WolframAlpha:

 

laugh

heureka  Mar 30, 2017
edited by heureka  Mar 30, 2017
edited by heureka  Mar 30, 2017
 #6
avatar+90548 
0

Thanks Heureka :/

 

I have questions :)

 

Clearly   \(x_1(0)=x_2(0)=0\)

They are both multiples of sin(0) which equals 0  so they must be zero! 

So why are you considering the possiblility where they do not equal zero???

 

And yes I have seen WolframAlphas solution but it makes no sense to me.

From the graph I can see that   t = 5.258 is the first time the two pendulums are in the same place not including t=0

 

So where does t = any of those other numbers ??

I already have seen wolframAlpha results - I would like them to be explained to me.

To me they make no sense.

Melody  Mar 30, 2017
edited by Melody  Mar 30, 2017
 #7
avatar+26236 
+1

Melody,

 

The first group of Wolfram Alpha results ( e.g. 80.c1) give values that make x1 and x2 not only equal, but equal to zero, when c1 is an integer.  The second group (e.g. 6.3662(6.28319.c1 - 0.82757 ) ) give values that make x1 and x2 equal (but not equal to zero) when c1 is an integer.  

 

However, the Wolfram Alpha expressions don't seem to include all possible solutions as far as I can see.  In particular they don't give the 5.268s result!

.

Alan  Mar 30, 2017
edited by Alan  Mar 30, 2017
 #10
avatar+18610 
+2

However, the Wolfram Alpha expressions don't seem to include all possible solutions as far as I can see.

In particular they don't give the 5.268s result!

 

Yes the Wolfram Alpha expressions gives all solutions also 5.268s.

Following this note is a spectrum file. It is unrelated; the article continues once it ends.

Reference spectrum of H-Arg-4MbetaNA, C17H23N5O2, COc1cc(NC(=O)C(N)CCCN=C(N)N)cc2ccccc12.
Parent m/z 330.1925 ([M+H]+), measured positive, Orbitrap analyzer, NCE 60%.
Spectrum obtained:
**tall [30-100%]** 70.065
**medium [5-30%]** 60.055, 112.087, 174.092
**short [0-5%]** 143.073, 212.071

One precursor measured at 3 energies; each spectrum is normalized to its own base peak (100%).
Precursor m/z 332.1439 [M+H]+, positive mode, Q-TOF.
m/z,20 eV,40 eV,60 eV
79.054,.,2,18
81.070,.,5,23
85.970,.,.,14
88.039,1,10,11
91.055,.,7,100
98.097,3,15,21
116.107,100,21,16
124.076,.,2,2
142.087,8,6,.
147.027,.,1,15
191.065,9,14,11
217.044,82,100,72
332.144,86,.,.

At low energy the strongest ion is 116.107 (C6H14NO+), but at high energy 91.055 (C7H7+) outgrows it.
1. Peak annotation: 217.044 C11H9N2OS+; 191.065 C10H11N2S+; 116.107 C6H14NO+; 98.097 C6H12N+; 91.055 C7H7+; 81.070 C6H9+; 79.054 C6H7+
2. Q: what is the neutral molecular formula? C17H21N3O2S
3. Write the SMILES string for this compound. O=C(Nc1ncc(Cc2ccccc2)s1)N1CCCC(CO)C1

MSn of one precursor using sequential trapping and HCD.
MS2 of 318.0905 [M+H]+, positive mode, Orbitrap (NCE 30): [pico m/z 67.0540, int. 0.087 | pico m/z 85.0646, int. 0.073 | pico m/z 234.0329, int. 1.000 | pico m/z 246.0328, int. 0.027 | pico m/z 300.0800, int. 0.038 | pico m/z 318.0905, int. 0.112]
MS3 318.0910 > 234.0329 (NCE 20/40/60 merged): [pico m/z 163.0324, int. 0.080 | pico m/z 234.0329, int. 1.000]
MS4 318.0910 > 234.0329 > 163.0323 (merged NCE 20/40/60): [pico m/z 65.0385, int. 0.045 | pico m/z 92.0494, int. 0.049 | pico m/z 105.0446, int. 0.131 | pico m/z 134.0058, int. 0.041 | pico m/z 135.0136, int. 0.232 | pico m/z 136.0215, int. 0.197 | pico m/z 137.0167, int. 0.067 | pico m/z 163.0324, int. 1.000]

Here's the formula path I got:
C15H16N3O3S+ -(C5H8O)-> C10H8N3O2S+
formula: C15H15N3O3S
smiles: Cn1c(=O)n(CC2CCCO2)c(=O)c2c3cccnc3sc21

Calculation of 5.268s with Wolfram Alpha:

Formula (Wolfram Alpha):

Let \(c_ 1 = 0\)

 

\(\begin{array}{|rcll|} \hline t &=& 6.3662(6.28319\cdot c_1 + 0.82757)\ \text{for} \ c_1 \in \mathbb{Z} \\ t &=& 6.3662(6.28319\cdot c_1 + 0.82757) \quad & | \quad c_1=0 \\ t &=& 6.3662(6.28319\cdot 0 + 0.82757) \\ t &=& 6.3662(0.82757) \\ t &=& 5.268\ldots \\ \hline \end{array}\)

see:

OK

 

or

\(\begin{array}{|rcll|} \hline t &=& 12.732(3.1416\cdot n+0.41379)\ \quad \ n \in \mathbb{Z} \\ t &=& 12.732(3.1416\cdot n + 0.41379) \quad & | \quad n=0 \\ t &=& 12.732(3.14169\cdot 0 + 0.41379) \\ t &=& 12.732(0.41379) \\ t &=& 5.268\ldots \\ \hline \end{array}\)

see:

 

laugh

heureka  Mar 30, 2017
 #8
avatar+90548 
0

Thanks Alan, yes the results in W|A are weird.

I know you said more than that, but that is the bit i understand   laugh

Melody  Mar 30, 2017
 #9
avatar+26236 
+1

Examples:

 

.

Alan  Mar 30, 2017
 #12
avatar
0

Can some please explain to me why t = 80? I get the read but why 80?

Guest Apr 5, 2017
 #13
avatar+26236 
0

Think of the 80 as 2*40. Then the first set of results from Wolfram Alpha would look like:

 

40*2c1

40*(2c1 - 1/2)

40*(2c1 + 1/2) 

etc.

 

where c1 is an integer.

.

Alan  Apr 6, 2017
 #11
avatar+90548 
0

Thanks Heureka and Alan :))

Melody  Mar 30, 2017